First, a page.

Audit PPE (Property Plant and Equipment)


Property plant and equipment or PPE are usually material items on the balance sheet; hence to audit PPE, it is very important to perform proper audit procedures in order to obtain sufficient appropriate audit evidence for making a proper conclusion on PPE accounts.

In the audit of PPE, the inherent risk of PPE involves more on the existence and valuation of their balances. This is due to the risk of overstatement of PPE is higher than the risk of an understatement.

The inherent risk of PPE is that the client may over overstate the balance by including fictitious assets or capitalize the costs, such as repair and maintenance costs, which should be the expense. Meanwhile, the valuation issue is usually related to the estimate of the useful life of the PPE which may result in an understatement of depreciation expense.

Audit Assertions for PPE

In the audit of PPE, we usually test the audit assertions included in the table below:

Audit assertions for PPE
Existence PPE reported on the balance sheet really exists at the reporting date.
Valuation PPE balances truly reflect their actual economic value as at reporting date.
Completeness All PPE transactions that should have been recorded have been recorded.
Rights and obligations The client has ownership rights for PPE as of the reporting date.

Existence and valuation assertions are the most relevant assertions in the audit of PPE. This is because the client tends to overstate the value of PPE rather than understate. Hence, we usually pay more attention to the areas related to these two audit assertions.

Audit Procedures for PPE

In the audit procedures for PPE, we need to test various audit assertions, including existence, valuation, completeness and rights and obligations.

This is so that we can make sure PPE balances reported in the financial statements actually exist and reflect their actual economic value. Additionally, we need to evaluate whether all PPE items are included and if they really belong to the client.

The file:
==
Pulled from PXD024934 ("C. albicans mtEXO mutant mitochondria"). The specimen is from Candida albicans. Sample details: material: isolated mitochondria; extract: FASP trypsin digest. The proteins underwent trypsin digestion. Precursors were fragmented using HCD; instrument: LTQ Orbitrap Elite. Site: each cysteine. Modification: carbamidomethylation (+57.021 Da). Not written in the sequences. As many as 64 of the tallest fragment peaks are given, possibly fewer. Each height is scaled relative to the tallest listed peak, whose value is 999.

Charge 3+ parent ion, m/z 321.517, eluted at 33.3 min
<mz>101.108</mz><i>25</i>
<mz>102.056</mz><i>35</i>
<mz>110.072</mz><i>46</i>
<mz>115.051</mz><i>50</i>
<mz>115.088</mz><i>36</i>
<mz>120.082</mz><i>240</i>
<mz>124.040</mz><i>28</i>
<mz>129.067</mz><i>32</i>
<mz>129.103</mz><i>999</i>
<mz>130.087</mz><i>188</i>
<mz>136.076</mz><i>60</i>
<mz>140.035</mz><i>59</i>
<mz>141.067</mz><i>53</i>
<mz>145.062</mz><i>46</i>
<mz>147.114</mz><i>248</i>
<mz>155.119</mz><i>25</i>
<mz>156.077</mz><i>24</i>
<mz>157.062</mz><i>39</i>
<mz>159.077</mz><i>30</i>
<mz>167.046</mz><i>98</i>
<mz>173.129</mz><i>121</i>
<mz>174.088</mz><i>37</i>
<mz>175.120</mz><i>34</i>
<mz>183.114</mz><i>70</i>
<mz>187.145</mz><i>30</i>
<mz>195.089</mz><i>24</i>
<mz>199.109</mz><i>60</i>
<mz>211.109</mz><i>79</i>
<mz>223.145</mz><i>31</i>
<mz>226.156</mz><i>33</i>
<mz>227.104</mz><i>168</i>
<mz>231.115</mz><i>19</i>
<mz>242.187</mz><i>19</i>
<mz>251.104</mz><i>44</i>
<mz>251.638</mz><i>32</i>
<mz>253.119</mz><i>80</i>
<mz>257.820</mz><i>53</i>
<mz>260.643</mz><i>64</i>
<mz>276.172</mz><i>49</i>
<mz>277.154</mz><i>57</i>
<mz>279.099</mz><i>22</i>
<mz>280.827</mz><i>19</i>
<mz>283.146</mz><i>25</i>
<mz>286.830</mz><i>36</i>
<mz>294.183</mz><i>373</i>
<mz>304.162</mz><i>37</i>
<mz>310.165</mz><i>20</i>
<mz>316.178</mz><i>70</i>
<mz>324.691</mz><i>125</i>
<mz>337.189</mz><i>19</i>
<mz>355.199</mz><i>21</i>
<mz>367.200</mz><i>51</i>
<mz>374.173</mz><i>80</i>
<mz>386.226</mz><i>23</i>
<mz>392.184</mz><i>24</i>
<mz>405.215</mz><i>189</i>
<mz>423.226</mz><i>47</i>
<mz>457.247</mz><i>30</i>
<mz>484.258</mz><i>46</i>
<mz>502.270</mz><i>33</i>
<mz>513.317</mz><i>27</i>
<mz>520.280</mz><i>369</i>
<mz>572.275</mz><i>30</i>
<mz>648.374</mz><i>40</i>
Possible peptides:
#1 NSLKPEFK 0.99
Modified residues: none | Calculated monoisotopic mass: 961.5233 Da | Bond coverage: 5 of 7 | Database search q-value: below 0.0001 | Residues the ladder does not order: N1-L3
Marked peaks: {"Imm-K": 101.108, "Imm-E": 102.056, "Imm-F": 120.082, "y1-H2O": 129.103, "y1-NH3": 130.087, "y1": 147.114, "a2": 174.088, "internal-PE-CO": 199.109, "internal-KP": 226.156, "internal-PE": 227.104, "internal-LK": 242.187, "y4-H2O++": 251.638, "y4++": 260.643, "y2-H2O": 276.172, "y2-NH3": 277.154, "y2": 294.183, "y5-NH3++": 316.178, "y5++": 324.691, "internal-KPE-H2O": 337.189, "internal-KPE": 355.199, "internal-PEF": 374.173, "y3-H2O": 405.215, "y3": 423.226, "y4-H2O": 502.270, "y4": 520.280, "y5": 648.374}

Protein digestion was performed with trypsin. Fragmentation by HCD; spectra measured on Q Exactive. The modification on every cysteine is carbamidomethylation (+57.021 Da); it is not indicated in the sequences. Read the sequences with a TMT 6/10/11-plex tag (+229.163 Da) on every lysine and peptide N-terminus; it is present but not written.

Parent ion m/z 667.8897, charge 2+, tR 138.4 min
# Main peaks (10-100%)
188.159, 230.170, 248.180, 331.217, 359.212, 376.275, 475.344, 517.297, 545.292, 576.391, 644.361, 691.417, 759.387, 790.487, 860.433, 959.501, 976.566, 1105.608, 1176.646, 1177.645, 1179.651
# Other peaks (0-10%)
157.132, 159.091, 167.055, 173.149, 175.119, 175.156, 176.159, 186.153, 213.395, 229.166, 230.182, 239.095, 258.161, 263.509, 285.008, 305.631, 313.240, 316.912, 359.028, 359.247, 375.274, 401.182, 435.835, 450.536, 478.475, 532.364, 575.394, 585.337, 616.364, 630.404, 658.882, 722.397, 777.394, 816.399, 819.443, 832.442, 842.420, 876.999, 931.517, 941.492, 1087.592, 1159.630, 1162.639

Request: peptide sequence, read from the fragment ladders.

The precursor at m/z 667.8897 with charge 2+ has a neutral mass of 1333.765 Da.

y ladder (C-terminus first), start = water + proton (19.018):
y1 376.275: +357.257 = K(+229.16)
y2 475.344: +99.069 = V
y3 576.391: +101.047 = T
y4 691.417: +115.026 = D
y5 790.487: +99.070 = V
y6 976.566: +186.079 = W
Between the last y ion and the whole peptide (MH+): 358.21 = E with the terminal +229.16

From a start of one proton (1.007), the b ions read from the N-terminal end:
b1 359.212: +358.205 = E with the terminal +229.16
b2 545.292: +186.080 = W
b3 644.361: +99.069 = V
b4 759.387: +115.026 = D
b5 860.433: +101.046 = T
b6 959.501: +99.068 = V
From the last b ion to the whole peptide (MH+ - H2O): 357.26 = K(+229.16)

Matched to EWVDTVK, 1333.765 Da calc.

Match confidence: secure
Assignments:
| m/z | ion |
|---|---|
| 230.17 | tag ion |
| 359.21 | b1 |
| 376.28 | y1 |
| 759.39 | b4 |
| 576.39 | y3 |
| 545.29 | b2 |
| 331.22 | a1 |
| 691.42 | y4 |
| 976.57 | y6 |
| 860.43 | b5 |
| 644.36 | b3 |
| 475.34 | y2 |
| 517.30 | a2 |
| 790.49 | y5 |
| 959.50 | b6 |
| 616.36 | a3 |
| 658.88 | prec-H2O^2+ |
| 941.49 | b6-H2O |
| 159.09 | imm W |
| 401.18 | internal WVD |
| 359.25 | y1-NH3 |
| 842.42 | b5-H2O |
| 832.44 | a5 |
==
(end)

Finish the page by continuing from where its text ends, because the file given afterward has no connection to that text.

For the PPE audit, we test completeness assertion to ensure that all PPE transactions that occurred during the year have been recorded. Lack of completeness would result in the understatement of PPE.

Example: tests of completeness in PPE audit include:

  • Reconcile and compare the PPE register with the general ledger
  • Select a sample of PPE items that physically exist
  • Trace the selected items to the PPE register

We need to obtain proper explanations if there are any differences between the PPE register and the general ledger.


When we perform the PPE audit, we test the existence assertion to ensure that the PPE balances shown on the balance sheet really exist at the reporting date.

Example: tests of existence on PPE audit include:

  • Select a sample of items in PPE register
  • Perform physical inspection on the selected items

When performing the physical inspection of PPE, we need to make sure not only that the selected items really exist, but they also need to be in a working condition.


In the audit of PPE, we test the valuation assertion to ensure that the PPE balances are mathematically correct and proper valuation method has been made. The valuation assertion usually relates to the deprecation of PPE.

Hence, we usually perform the test of PPE depreciation in this section.

Example: tests of depreciation in the audit of PPE:

  • Review the client’s depreciation method to evaluate whether it is in accordance with the applicable accounting standards
  • Examine the useful life of PPE to evaluate whether the client’s estimate is reasonable, e.g. by comparing with industry standard. Professional judgment is required and very important here.
  • Perform recalculation on the depreciation of PPE
  • Compare the result of recalculation to the client’s figures.

Rights and obligations

Right and obligation assertion tests whether the client has the right and ownership of all PPE shown on the financial statements as at reporting date.

Example: tests of rights and obligations in the PPE audit include:

  • Select a sample of PPE items in the register
  • Examine the title documents or title deeds of the selected items to ensure they really belong to the client


All in all, existence and valuation assertions are the primary concerns in the audit of PPE. The existence of PPE itself is the high-risk area as the misstatement in this area could be due to the intentional act of cooking the books.

On the other hand, misstatement occurred in the area of valuation tends to be an understatement of depreciation. In this case, they impact both the balance sheet and income statement; and it may result in an overstatement of both PPE and net profit.